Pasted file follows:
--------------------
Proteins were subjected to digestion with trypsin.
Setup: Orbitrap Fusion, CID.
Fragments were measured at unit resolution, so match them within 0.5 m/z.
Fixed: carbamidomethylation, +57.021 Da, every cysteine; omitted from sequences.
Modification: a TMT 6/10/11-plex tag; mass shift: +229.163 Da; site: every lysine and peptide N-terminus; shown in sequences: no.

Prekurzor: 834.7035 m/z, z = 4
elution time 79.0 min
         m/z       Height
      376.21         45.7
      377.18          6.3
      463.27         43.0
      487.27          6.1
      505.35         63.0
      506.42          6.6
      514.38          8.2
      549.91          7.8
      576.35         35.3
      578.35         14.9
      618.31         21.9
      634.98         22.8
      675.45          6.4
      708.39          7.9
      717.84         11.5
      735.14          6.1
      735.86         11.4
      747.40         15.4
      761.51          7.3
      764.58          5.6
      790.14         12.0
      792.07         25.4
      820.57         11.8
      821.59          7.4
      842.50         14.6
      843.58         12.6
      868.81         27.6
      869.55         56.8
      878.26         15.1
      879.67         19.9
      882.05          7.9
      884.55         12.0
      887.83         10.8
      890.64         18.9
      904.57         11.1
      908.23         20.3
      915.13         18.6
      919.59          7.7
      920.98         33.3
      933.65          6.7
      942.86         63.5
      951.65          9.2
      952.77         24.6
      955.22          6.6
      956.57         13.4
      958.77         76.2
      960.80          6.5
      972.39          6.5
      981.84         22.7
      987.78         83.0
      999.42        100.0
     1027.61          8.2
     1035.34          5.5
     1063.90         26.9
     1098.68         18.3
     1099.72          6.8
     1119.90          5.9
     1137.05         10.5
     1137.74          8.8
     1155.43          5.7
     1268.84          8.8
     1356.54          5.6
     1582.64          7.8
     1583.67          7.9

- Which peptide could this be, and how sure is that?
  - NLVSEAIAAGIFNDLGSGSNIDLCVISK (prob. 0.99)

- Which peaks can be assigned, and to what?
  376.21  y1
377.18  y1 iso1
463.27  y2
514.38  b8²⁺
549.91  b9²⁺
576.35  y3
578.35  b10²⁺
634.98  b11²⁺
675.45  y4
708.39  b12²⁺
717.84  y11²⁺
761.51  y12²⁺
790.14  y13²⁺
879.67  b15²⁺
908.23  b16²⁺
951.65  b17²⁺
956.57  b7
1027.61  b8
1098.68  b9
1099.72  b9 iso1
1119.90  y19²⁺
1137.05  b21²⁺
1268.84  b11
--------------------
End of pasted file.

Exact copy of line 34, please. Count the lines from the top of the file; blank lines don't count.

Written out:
      843.58         12.6